Opinions range on the degree of damage Russia suffered due to U.S. and EU sanctions over the Kremlin’s 2014 annexation of Ukraine’s Crimea territory and backing of separatists in eastern Ukraine. But while most experts attribute the recession that hit Russia in 2015 to declining oil prices, there is general consensus that Western sanctions have contributed as well.
Russian President Vladimir Putin himself told the German newspaper Bild in a January interview that “the sanctions are severely harming Russia” when it comes to the country’s “possibilities on the international financial markets.” He added, however, that “the biggest harm [to Russia’s economy] is currently caused by the decline of the prices for energy.”
This assessment is consistent with those of numerous financial experts, academics, and officials both in Russia and the West. Chris Weafer, a respected Moscow-based financial adviser, says that of the Western sanctions targeting Russian officials and specific sectors of the Russian economy – namely the oil, technology, and financial sectors -- the sanctions on the financial sector “are the most important.”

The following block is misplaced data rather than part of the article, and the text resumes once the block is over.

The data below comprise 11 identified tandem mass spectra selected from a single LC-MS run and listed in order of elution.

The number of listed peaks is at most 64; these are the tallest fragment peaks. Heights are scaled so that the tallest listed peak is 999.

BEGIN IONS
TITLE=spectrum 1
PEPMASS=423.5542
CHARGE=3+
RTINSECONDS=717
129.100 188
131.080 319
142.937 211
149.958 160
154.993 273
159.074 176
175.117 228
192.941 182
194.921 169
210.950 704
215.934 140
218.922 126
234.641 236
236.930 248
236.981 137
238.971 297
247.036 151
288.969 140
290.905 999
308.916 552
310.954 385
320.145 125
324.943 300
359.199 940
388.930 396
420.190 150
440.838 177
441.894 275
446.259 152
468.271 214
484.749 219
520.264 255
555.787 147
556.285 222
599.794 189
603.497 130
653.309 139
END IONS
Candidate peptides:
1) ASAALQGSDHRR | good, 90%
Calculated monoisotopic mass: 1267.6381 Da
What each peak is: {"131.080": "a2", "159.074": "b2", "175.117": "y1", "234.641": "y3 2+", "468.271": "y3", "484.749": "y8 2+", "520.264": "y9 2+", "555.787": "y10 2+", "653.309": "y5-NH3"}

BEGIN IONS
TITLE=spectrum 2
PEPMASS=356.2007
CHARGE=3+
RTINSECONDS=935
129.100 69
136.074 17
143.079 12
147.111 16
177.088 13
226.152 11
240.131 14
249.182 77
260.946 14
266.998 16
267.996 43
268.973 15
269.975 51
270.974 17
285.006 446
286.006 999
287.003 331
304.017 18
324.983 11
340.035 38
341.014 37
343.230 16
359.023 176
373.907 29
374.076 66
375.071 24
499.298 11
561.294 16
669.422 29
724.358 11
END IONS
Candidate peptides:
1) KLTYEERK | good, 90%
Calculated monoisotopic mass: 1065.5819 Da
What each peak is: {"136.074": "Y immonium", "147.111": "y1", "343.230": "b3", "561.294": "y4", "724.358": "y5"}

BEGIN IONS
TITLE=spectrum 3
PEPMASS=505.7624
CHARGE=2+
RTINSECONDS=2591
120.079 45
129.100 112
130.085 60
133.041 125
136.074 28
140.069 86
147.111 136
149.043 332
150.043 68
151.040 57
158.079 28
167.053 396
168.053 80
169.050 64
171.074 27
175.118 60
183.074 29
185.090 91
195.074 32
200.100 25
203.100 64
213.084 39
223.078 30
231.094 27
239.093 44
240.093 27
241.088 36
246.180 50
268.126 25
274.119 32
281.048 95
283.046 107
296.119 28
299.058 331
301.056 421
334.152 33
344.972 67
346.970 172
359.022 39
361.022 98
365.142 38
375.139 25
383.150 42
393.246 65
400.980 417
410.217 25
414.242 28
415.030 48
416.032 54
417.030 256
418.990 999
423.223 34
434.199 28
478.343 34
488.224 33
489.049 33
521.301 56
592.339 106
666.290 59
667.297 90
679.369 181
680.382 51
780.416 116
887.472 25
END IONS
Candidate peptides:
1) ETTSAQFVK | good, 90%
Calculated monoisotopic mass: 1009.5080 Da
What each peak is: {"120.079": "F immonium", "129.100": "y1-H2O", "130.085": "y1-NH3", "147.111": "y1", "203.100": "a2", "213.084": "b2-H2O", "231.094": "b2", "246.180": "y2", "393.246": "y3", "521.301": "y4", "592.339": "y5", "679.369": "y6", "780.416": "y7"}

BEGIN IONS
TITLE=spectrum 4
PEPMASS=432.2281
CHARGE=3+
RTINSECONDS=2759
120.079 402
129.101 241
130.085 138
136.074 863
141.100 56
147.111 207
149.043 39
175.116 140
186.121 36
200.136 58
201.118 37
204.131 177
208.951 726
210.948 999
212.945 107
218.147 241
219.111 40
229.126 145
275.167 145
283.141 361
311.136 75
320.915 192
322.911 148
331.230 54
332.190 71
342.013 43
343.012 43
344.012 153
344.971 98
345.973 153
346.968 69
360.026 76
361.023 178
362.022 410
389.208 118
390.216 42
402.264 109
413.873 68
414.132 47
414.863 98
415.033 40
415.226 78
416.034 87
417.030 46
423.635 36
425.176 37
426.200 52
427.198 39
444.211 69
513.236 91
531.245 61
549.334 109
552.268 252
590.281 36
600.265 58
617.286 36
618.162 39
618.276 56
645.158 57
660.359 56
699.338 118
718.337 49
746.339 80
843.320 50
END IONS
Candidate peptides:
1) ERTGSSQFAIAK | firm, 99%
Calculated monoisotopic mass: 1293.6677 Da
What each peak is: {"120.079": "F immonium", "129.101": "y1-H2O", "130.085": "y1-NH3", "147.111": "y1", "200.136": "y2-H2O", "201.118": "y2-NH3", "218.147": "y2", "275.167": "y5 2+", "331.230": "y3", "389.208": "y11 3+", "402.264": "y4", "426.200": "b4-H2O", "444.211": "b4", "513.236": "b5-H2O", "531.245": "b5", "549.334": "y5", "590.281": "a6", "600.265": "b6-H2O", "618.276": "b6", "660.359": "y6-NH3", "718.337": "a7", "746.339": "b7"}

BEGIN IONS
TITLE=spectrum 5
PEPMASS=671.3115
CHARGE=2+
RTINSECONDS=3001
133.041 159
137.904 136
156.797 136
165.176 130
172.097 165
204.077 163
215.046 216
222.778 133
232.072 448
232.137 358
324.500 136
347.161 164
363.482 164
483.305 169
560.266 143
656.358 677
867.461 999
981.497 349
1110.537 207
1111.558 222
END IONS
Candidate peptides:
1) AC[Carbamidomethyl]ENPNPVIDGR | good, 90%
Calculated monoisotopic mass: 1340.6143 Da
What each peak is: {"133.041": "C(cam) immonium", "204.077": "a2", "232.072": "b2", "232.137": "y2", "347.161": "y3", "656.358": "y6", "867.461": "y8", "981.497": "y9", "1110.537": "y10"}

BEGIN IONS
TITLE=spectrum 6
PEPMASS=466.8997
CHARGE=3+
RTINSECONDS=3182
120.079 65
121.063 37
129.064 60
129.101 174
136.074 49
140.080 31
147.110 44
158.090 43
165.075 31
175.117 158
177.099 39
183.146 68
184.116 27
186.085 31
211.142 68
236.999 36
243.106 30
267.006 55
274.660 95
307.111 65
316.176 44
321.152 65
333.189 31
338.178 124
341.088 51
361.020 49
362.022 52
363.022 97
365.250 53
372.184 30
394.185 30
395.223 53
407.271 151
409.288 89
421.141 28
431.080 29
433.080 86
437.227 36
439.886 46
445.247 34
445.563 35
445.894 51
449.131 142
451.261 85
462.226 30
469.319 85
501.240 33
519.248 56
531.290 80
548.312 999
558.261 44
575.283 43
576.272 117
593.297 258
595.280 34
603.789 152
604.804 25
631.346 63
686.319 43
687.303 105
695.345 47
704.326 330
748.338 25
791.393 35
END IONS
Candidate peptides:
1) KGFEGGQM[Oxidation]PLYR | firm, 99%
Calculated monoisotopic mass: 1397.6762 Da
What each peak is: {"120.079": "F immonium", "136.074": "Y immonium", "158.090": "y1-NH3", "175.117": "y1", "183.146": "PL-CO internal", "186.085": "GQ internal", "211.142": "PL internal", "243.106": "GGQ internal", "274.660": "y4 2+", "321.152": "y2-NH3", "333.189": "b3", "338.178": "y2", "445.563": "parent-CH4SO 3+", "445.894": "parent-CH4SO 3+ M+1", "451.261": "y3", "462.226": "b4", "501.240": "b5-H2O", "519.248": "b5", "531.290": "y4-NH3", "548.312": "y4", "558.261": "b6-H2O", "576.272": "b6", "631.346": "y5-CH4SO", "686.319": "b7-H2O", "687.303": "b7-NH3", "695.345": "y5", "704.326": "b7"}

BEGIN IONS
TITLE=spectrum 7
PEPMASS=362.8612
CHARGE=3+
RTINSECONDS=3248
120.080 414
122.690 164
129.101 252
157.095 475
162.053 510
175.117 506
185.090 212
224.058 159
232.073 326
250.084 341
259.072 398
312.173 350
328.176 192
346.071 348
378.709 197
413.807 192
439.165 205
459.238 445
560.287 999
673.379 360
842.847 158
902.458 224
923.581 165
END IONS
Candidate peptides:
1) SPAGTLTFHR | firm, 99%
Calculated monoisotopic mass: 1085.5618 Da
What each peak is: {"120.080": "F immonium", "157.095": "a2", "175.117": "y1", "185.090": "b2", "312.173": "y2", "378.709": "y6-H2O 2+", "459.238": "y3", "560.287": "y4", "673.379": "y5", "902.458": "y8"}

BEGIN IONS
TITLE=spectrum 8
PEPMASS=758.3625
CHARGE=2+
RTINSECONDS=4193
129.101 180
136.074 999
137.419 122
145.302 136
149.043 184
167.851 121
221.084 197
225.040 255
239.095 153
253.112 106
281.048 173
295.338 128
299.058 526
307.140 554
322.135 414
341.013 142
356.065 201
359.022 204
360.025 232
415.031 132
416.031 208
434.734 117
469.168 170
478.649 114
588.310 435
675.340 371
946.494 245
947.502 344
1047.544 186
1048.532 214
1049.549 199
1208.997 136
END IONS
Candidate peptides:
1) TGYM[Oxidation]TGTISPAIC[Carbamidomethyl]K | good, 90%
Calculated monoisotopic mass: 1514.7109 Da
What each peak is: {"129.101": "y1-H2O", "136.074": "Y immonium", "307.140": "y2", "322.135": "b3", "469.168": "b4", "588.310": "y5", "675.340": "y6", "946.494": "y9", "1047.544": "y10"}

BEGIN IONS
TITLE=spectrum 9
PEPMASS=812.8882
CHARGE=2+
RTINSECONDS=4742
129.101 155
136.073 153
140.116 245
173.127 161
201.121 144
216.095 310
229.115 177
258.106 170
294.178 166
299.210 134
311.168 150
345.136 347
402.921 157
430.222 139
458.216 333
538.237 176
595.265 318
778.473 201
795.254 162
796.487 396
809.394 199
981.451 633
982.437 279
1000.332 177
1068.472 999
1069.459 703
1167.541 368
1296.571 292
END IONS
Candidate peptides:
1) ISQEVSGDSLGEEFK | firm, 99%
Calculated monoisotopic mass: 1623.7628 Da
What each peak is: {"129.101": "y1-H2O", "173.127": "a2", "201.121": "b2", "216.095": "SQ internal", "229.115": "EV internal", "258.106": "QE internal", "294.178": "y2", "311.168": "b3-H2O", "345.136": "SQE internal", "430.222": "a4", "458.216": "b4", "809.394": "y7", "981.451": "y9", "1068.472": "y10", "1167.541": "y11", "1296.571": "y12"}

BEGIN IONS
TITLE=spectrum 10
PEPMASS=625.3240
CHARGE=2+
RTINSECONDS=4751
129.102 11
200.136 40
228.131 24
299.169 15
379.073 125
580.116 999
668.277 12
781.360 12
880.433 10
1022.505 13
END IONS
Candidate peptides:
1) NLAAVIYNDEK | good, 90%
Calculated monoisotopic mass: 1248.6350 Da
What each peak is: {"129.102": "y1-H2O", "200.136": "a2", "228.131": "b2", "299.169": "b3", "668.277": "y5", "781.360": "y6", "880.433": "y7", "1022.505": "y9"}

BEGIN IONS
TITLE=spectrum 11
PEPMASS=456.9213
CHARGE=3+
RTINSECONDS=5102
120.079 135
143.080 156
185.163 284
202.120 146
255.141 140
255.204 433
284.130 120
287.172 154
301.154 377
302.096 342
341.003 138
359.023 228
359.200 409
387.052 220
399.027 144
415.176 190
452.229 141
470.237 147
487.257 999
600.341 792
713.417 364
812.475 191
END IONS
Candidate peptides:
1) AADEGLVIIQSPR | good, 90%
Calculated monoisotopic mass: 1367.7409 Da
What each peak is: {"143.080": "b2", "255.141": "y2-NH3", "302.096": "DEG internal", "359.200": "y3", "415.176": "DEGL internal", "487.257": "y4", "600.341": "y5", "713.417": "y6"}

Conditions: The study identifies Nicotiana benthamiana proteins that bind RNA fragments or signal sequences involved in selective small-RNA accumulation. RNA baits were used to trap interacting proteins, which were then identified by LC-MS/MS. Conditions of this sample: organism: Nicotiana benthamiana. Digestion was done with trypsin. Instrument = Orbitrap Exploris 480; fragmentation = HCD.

"When those were applied, there was almost a blanket ban on trade with Russia by credit institutions. You only have to mention financial sector sanctions with U.S. involvement and everyone runs a mile and so they have been disproportionately more damaging,” Weafer told CNBC in August.
Zakharova added in her remarks at a September 8 press briefing in Moscow that the White House has failed to “tear the Russian economy to shreds” with its sanctions. Amid a recovery in global oil prices in 2016, Russia’s economy is indeed expected to see a slowing of its contraction (from 3.7 percent in 2015 to a projected 0.7 percent this year) and growth in 2017, according to a Bloomberg survey of analysts.